George Washington Papers

From George Washington to Lafayette, 6 June 1787

To Lafayette

Philadelphia June 6th 1787.

My dear Marqs

Not till within this hour was I informed of the intention of Mr Rutledge (son to the Governor Rutledge of South Carolina whom I believe you know) to embark in the Packet for France, or that he was to set out in the morning for New York, to take shipping the day after. Tho’ totally unprepared (immersed as I am in the business of the Convention) I cannot let this Gentleman depart without a remembrance of my friendship for you.1 It was, when I came here, and still is, my intention, to write you a long letter from this place before I leave it, but the hour is not yet come when I can do it to my own Satisfaction or for your information. I therefore shall wait till the result of the present meeting is more matured, and till the members who constitute it are at liberty to communicate the proceedings more freely before I attempt it.

You will I dare say, be surprized my dear Marquis to receive a letter from me at this place, you will probably, be more so, when you hear that I am again brought, contrary to my public declaration, and intention, on a public theatre—such is the viscissitude of human affairs, and such the frailty of human nature that no man I conceive can well answer for the resolutions he enters into.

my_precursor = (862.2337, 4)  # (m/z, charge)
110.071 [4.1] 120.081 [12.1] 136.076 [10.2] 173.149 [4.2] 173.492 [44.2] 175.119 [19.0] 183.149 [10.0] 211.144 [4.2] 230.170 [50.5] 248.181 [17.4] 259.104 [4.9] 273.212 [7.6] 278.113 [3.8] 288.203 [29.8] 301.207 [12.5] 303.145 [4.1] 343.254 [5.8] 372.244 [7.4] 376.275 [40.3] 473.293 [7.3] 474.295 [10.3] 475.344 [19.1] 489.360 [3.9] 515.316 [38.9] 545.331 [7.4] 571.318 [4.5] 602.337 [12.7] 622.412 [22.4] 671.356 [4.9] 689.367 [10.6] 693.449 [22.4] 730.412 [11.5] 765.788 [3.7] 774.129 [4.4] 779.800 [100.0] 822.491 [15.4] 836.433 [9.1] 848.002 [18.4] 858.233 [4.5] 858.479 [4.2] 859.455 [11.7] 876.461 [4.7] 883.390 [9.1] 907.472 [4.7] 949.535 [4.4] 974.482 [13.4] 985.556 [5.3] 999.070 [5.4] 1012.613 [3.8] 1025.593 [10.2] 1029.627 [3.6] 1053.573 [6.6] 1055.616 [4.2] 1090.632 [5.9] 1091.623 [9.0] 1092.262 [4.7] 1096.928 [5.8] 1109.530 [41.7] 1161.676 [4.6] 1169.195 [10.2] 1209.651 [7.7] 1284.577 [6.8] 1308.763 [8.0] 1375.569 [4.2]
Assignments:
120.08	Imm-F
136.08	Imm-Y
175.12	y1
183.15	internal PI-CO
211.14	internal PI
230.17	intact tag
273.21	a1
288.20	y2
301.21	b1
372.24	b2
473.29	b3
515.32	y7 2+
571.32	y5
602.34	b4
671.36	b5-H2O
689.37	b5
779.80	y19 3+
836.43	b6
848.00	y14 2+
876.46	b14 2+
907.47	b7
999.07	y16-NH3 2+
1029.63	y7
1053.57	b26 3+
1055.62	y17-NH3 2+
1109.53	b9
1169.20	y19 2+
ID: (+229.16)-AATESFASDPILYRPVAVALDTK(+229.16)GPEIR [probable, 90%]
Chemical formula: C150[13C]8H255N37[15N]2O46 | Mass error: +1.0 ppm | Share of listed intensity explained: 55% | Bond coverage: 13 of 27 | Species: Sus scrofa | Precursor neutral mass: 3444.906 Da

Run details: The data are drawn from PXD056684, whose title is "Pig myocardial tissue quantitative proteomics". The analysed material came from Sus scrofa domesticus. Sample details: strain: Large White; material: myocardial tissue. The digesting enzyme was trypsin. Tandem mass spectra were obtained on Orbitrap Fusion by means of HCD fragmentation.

The pressure of the public voice was so loud, I could not resist the call to a convention of the States which is to determine whether we are to have a Government of respectability under which life—liberty, and propertv secured to us, or whether we are to submit to one which may be the result of chance or the moment, springing perhaps from anarch⟨ie⟩ Confusion, and dictated perhaps by some aspiring demagogue who will not consult the interest of his Country so much as his own ambitious views. What m[a]y be the result of the present deliberations is more than I am able, at present, if I was at liberty, to inform & therefore I will make this letter short, and even assurance of being more particular when I can be more satisfactory—to this period also I refer more than to acknowledge the receipt of your obliging favours of the ⟨7⟩ of February inst.

Every good wish that can flow from a warm and sincere heart, much attached to you, and every one connected with you, is presented to Madam de la Fayette and your little flock; and with sentiments of encreasing friendship and love I am my dear Marquis Yr Most obliged, and Affecte Servant

G. Washington.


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